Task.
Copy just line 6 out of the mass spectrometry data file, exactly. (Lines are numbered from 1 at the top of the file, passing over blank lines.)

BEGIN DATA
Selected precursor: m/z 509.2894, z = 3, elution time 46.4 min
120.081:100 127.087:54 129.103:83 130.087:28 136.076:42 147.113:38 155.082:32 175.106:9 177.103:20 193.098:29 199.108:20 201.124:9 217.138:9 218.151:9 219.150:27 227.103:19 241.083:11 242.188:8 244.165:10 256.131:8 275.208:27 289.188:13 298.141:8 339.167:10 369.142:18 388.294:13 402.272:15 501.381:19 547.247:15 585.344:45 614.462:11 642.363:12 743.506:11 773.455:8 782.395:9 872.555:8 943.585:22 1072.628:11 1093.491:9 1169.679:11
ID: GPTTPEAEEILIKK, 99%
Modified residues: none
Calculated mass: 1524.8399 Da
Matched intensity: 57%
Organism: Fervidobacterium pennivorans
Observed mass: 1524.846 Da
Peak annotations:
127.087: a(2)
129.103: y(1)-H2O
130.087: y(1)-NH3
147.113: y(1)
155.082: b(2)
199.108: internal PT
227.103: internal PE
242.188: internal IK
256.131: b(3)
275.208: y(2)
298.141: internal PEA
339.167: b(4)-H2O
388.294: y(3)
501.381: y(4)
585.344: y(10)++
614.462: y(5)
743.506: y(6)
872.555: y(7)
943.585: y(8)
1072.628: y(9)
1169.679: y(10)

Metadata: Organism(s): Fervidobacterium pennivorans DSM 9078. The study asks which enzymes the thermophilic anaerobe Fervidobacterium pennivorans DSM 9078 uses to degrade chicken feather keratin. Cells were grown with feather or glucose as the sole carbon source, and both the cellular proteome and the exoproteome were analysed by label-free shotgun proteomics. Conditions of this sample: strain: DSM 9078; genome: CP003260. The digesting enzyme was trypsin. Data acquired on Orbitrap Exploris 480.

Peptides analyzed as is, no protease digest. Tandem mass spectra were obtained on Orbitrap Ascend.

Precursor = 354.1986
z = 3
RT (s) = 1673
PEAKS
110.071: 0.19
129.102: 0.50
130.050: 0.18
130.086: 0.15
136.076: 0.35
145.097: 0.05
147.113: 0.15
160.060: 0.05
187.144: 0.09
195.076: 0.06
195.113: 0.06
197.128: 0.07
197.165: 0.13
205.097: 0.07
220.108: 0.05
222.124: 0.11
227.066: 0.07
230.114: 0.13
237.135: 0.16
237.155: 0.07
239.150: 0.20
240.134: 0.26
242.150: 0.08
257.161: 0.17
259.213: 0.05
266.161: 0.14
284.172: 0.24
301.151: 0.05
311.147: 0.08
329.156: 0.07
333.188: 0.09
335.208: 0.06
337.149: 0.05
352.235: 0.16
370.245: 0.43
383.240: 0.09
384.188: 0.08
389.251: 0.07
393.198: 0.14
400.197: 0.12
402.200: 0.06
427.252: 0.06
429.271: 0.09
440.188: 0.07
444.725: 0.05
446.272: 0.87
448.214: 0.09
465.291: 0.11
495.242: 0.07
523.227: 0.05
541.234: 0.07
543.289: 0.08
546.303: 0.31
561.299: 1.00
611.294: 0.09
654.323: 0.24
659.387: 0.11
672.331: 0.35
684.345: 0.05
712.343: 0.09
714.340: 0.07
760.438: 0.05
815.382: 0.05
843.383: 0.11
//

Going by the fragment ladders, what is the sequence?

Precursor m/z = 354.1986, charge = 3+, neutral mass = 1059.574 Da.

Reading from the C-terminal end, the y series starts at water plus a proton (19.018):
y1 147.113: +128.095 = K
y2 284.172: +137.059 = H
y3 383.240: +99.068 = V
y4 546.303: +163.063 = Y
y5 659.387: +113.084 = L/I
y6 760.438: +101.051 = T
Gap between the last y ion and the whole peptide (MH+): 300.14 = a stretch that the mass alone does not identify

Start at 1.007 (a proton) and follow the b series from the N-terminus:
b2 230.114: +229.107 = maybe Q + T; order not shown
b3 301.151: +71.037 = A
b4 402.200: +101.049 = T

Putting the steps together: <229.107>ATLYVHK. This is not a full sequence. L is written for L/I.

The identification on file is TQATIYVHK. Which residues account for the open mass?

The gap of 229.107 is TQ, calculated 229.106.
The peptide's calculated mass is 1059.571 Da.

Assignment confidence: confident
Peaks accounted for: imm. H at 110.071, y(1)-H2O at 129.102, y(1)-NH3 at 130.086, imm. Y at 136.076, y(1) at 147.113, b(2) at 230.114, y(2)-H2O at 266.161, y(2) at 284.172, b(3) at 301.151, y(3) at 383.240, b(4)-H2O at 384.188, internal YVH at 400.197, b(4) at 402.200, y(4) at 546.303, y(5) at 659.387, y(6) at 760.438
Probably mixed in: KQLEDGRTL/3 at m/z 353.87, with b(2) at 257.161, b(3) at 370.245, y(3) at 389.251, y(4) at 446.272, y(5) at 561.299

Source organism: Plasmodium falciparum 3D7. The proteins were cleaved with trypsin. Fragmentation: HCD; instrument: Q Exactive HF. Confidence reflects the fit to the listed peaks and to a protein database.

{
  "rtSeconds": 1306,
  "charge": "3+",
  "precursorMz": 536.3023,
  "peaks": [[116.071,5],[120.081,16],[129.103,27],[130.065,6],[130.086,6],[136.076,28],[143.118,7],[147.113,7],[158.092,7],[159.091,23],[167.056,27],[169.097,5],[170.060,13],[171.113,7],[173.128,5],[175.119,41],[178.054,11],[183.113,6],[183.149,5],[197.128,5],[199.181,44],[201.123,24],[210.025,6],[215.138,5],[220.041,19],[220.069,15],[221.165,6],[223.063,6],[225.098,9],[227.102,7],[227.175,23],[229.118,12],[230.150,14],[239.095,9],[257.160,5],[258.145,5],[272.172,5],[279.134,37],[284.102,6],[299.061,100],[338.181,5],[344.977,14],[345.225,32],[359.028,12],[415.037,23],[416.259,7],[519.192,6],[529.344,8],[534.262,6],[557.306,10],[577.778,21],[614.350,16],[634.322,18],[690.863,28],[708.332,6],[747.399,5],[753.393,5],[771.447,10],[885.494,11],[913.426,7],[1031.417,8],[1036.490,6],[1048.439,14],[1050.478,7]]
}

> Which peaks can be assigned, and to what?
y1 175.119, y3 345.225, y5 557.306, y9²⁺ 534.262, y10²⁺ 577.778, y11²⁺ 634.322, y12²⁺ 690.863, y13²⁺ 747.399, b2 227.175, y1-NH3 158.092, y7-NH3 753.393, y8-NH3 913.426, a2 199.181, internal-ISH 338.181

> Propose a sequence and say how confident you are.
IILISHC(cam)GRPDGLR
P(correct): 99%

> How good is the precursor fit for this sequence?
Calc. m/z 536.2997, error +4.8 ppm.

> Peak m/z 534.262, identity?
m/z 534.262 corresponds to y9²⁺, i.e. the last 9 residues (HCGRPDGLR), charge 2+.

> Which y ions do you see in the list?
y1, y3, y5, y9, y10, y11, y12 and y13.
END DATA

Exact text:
Matched intensity: 57%